The Proverbs

Chapter 27

Observations of self love, 1-4; of true love, 5-10; of care to avoid offenses, 11-22; and of the household care, 23-27.

1 Do not boast yourself of tomorrow, for you do not know what a day may bring forth.

2 Let another man praise you, and not your own mouth, a stranger, and not your own lips.

3 A stone is heavy and the sand weighty, but a fool's wrath is heavier than both.

4 Wrath is cruel and anger is outrageous, but who is able to stand before envy?

5 Open rebuke is better than secret love.

6 Faithful are the wounds of a friend, but the kisses of an enemy are deceitful.

7 The full soul loathes a honey-comb, but to the hungry soul every bitter thing is sweet.

8 As a bird that wanders from her nest, so is a man who wanders from his place.

9 Ointment and perfume rejoice the heart, and so does the sweetness of a man's friend by hearty counsel.

10 Your own friend and your father's friend, do not forsake, neither go into your brother's house in the day of your calamity, for better is a neighbor who is near than a brother far off.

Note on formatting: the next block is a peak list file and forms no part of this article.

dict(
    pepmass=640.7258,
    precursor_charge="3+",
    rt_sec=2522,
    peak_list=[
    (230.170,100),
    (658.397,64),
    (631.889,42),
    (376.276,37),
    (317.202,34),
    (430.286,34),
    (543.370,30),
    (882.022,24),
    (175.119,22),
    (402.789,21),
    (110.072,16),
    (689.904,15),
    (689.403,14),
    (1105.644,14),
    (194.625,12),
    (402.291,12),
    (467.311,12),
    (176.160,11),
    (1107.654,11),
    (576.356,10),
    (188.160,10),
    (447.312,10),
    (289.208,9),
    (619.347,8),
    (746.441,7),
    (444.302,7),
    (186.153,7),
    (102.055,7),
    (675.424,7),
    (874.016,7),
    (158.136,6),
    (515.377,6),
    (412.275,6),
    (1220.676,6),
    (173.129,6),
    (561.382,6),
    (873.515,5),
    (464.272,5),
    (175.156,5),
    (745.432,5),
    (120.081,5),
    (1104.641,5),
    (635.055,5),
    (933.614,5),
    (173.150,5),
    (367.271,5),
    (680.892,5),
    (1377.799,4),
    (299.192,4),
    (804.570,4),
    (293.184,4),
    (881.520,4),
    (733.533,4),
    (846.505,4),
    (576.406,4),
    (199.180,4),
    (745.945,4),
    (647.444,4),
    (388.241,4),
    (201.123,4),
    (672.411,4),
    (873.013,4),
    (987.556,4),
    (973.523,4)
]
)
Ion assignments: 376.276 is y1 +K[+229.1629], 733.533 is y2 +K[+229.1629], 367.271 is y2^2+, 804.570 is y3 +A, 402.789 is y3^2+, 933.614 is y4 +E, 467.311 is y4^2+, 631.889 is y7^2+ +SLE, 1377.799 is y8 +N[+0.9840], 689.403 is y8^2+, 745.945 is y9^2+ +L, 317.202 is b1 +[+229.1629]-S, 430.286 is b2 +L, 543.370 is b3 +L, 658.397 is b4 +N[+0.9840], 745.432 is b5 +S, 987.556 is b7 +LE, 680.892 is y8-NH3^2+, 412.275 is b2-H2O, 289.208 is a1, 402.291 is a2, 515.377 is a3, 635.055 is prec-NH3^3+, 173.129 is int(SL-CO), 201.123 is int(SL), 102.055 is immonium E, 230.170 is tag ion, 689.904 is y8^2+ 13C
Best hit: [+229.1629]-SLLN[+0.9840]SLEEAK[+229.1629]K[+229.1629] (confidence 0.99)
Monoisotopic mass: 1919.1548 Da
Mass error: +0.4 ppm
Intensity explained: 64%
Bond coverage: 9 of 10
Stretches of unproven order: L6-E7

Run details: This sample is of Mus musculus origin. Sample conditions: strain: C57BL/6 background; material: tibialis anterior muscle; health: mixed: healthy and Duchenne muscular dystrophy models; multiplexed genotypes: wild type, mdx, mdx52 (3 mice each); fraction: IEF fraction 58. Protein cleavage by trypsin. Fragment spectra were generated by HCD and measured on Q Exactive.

11 My son, be wise, and make my heart glad, so that I may answer him who reproaches me.

12 A prudent man foresees the evil and hides himself, but the simple pass on and are punished.

13 Take his garment that is surety for a stranger, and take a pledge of him for a strange woman.

14 He who blesses his friend with a loud voice, rising early in the morning, it shall be counted a curse to him.

15 A continual dropping on a very rainy day and a contentious woman are alike.

16 Whoever hides her has hidden the wind and has grasped ointment with his right hand.

17 As iron sharpens iron, so a man sharpens the countenance of his friend.

18 He who keeps the fig-tree shall eat its fruit, and he who guards his master shall be honored.

19 As in water face reflects face, so the heart of man to man.

20 Hell and destruction are never full, and the eyes of man are never satisfied.

21 As the refining-pot for silver and the furnace for gold, so is a man to his praise.

22 Though you should bray a fool in a mortar among wheat with a pestle, yet his foolishness will not depart from him.

23 Be diligent to know the state of your flocks, and look well to your herds,

24 For riches are not forever. And does the crown endure to every generation?

25 When the grass is removed, and the tender grass shows itself, and herbs of the mountains are gathered,

26 The lambs will be for your clothing, and the goats the price of a field.

27 And you shall have enough goats' milk for your food, for the food of your household, and for sustenance for your young women.


Matthew Henry Commentary - Proverbs, Chapter 27[➚]


John Gill's Chapter Summary:

John Gill did not summarize this chapter in his exposition.

[v.26] - "and the goats the price of a field" - In other words, "and the goats will be sold for the price of a field."